As Xi aims to tame the algorithm, his vision is an interesting mirror for the world.
“We must use mainstream values to steer algorithms,” Xi Jinping proclaimed in 2019. Since then, China became the first country worldwide to successively regulate recommendation algorithms, deepfakes, and more recently, also became a first-mover in issuing draft measures on generative AI.
The regulations are each relatively blunt, patchwork and ad-hoc responses to new advances in information technologies, but likely to have a profound effect. They draw from a comprehensive ideological framework about how to regulate algorithms for online expression. A closer look at this framework helps explain how Xi attempts to make the new AI revolution suit online content management and how it may affect Europe.
Regulating Information as a Public Good
In the eyes of Beijing, information is a public good and must be regulated as such. Content algorithms must, therefore, serve the interests of the public – as defined by the Communist Party – first. Like in much of the Western world, filter bubbles are one crucial concern. But more specifically to China, this is also because they could create echo chambers challenging officially-endorsed values. This could call into question narratives like those promoting childbirth in the wake of China’s declining population. Authorities equally endorse the paternalistic view that citizens need to be protected from content appealing to primal instincts, like obscenity. Finally, “false information”, either in the objective sense of the term or referring to politically-undesired information, needs to be filtered out outright.
As early as 2019, China’s cyberspace authorities consolidated their vision for the online ecosystem – and by extension, the role algorithms must play. The Chinese approach differentiates three types of information: illegal information, negative information, and positive information.
Although the boundaries between the categories are far from absolute, the essence is as follows. Illegal information covers everything from sexually explicit content to “false information” or content harming “national security.” Citizens can be criminally charged for disseminating such content. Negative information includes vulgarity and sensationalized content, but also content “violating social mores.” Individual citizens typically will not encounter trouble if they post this, but professional content creators and platforms can lose licenses if they fail to “resist” such content. Finally, positive information is content reflecting positively on the Party, content that shows off Chinese culture, or “teaches taste, style, and responsibility”. Platforms and producers are required to promote such content.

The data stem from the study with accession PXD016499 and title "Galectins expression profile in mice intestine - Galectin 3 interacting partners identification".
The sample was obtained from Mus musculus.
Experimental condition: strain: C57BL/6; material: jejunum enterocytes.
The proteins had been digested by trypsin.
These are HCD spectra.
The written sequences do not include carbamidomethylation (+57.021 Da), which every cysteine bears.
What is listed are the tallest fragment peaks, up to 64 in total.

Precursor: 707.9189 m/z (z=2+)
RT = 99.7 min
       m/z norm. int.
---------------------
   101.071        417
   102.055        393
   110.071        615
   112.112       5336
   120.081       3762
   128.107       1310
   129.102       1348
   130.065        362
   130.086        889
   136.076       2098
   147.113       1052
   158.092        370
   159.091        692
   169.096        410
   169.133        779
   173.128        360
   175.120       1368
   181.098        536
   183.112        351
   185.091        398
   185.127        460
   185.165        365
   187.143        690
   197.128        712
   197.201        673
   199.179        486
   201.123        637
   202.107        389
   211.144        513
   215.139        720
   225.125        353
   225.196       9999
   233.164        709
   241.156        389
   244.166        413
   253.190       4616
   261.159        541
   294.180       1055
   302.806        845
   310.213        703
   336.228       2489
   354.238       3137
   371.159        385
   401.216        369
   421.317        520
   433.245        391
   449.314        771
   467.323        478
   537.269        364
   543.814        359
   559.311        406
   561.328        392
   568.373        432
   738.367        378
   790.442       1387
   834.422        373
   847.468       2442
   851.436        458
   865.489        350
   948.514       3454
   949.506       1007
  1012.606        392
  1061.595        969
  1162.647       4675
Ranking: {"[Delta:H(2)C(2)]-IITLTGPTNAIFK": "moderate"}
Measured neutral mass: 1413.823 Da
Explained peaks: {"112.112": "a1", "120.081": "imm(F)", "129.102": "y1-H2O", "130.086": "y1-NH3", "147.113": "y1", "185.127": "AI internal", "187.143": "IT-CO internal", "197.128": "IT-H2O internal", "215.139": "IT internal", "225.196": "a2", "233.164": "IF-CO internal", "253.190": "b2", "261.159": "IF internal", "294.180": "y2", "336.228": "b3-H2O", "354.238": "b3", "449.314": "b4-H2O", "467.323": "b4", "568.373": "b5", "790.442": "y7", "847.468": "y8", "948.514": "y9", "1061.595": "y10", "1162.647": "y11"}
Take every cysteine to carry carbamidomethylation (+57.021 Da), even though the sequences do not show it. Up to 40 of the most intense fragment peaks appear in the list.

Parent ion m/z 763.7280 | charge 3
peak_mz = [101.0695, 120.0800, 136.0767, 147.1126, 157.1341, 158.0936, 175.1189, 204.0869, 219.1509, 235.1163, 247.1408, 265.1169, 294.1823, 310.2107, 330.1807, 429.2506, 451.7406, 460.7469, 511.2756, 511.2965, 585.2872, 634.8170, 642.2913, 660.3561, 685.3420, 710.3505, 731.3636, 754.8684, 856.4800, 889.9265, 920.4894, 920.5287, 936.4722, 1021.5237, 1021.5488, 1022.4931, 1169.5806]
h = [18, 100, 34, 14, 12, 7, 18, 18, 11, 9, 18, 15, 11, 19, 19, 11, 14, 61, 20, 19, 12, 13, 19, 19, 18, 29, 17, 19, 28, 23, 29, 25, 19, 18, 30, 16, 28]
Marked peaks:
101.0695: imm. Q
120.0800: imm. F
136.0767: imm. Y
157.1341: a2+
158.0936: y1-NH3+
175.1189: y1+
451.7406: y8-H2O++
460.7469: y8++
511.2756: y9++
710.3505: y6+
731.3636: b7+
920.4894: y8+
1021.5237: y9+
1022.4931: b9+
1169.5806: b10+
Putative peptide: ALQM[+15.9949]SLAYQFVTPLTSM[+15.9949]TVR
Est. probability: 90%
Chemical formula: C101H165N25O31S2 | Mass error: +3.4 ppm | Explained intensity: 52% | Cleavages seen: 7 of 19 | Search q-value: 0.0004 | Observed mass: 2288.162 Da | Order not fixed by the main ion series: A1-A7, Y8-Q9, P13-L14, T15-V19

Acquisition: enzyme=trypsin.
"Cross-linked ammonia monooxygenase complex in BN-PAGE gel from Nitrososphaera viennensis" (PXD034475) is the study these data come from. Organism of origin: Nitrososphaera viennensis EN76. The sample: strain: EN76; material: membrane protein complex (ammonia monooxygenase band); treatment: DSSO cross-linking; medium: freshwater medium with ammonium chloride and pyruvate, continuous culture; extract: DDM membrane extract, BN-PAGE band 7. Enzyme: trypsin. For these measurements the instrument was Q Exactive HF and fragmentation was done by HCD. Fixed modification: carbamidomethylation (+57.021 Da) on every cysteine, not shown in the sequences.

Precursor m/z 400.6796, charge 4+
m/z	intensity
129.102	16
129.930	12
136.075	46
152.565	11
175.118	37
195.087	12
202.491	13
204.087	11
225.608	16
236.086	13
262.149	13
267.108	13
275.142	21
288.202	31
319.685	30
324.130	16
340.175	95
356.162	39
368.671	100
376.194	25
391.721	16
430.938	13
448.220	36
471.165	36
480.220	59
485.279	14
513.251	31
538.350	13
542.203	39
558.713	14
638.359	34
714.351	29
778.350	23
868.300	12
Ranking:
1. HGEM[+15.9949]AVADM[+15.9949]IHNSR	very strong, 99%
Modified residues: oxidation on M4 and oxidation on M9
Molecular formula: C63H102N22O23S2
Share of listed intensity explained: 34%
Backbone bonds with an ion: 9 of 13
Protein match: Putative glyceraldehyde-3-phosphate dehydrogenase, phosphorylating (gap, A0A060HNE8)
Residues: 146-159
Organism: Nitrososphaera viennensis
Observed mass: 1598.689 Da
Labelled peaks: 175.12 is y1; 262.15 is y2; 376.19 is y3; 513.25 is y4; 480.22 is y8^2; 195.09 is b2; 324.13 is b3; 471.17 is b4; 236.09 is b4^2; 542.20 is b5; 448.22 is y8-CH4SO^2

Censorship, outright deletion of information, is but one part of the equation. Yet, alone, it cannot promote “positive information” – it creates a void but cannot fill it. This is where algorithms come in. Xi wants algorithms to convey specific values in the content they generate or recommend. Not the values of commercial companies, who would love to see people addicted to their platforms as much as possible, but those of the party-state. In other words, algorithms must make sure “positive information” flourishes and the rest withers.
However, not all of this is political. Regulations prescribe that algorithms must have extra safeguards to prevent harm to minors. This, among others, refers to viral but dangerous internet challenges like the 2012 “Cinnamon Challenge” in the US. Strict regulation like this is why Douyin – the counterpart of TikTok for the Chinese market – contains very different content for children than its international sibling. Other provisions require conspicuous labeling of AI-generated content, special features for the elderly, and measures to prevent harm to users’ mental health.
Within this system, every citizen or platform is responsible for the information they host and transmit. It resembles a matryoshka doll: app stores are responsible for the apps they distribute, these apps are responsible for the content they host, group chat moderators for the content in their groups, and so on. In this way, a platform becomes legally liable if its algorithms recommend criticisms of Xi Jinping to users, not just the creator of that information. Former US President Trump, known for his China-sceptic stance, unironically sought to introduce similar legislation during his time in office.